Burnout. We’ve all had it. Big or small – past, present, and future – the aforementioned is as fluid to our livelihood as a cup of coffee in the morning. It varies person to person and to the human writing this (me) burnout is an overwhelming feeling of defeat. It comes from living at the cusp of my wits. I am a recent graduate of architecture school grappling with the my on-again off-again romance with burnout.
So far in this tender young life of mine, no year has been the same. No consistent city, no consistent love, no consistent job or schooling. That’s common and that’s ok, it also means in each new phase I need to readdress my relationship with burnout. The issue doesn’t cookie cut itself from one situation to the next, nor one person to another. Each person’s evolution and journey with burnout is uniquely theirs.
After attending a recent talk given by Arianna Huffington on the subject, I was intrigued. I think I love burnout – I have to – it is an integral part of my way of life as a creative. I value the process of pushing myself and my ideas to their extremes, yet despite my ‘love,’ as I look back through the years, I have taken active steps to reduce burnout’s presence in my life.
This leads me to the question: is burnout inevitable for someone like me? My journey with burnout, like any young toxic love, has evolved with age. As a youth beginning my first year of architecture school, not sleeping was not an option, it was expected. No pity and no progress was given to those who valued shutting their eyes. The highest performing students drank the most coffee and worked the hardest and the longest. What is working “smart” anyways in a creative iterative career? I still don’t know.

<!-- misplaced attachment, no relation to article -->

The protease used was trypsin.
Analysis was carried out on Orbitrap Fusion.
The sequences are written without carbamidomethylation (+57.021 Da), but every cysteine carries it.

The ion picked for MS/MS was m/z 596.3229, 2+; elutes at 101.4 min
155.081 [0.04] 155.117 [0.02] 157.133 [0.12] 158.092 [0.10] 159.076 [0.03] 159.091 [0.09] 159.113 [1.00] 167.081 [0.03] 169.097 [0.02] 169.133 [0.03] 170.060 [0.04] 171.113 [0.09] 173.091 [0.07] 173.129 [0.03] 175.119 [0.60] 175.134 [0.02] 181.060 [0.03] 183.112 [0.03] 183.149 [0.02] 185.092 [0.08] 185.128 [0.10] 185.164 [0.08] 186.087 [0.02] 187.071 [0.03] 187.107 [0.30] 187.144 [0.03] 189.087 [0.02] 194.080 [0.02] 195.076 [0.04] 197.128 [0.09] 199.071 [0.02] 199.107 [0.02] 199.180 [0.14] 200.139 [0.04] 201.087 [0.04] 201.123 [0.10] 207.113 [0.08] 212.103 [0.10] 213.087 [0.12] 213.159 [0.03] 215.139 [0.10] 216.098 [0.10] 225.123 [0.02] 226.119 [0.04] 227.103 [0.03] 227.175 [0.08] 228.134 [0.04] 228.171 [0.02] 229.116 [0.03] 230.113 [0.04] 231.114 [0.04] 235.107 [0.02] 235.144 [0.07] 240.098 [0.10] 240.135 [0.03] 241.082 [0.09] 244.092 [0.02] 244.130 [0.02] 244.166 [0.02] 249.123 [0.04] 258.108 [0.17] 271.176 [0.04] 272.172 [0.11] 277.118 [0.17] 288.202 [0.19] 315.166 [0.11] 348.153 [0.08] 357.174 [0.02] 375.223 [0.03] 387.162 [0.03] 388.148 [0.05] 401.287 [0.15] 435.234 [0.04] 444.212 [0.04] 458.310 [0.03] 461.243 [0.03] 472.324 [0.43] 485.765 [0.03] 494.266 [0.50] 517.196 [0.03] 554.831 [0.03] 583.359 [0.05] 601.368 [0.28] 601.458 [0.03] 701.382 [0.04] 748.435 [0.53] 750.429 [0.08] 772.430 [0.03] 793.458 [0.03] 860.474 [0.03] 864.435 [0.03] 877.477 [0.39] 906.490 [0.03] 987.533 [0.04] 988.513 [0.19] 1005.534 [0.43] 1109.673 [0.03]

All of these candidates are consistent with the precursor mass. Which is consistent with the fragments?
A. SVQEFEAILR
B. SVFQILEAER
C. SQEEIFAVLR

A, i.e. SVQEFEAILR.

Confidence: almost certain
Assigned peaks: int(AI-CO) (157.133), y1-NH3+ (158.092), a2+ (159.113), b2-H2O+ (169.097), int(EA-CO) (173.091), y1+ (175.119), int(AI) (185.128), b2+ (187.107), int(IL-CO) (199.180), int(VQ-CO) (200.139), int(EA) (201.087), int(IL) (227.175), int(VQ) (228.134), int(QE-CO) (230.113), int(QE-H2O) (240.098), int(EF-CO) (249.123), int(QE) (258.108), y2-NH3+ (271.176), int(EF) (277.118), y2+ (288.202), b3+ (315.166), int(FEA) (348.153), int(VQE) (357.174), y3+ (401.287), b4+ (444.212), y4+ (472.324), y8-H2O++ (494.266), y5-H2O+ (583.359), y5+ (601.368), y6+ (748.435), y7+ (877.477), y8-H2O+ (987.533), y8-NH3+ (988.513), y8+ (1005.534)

I hate sleeping. Sleep is the enemy of progress and despite what my peers or researchers say, I don’t like it. Call me immature and I’ll tell you it’s true. I am a 23-year-old strong-willed woman who has just started her professional journey through adulthood. I am not an expert in this and I am not telling you sleep isn’t important, but after 5 years of architecture school – and 5 years of sleepless nights – I know my sleep well. We’ve danced with one another, we’ve fought each other, we’ve suppressed one another, and the lack of sleep did lead to burnout. Not resting is the fastest way to run yourself into the ground, but eight hours of sleep might not be the solution either.
I lived off very little sleep for my first two years of architecture school before switching things up. Coming back from a summer in Europe studying in Denmark I had a fresh outlook on the year to come. Copenhagen gives a burnout lover like me, a rude awakening that maybe there is another way. Maybe you can have it all without killing your mind and your body. But how?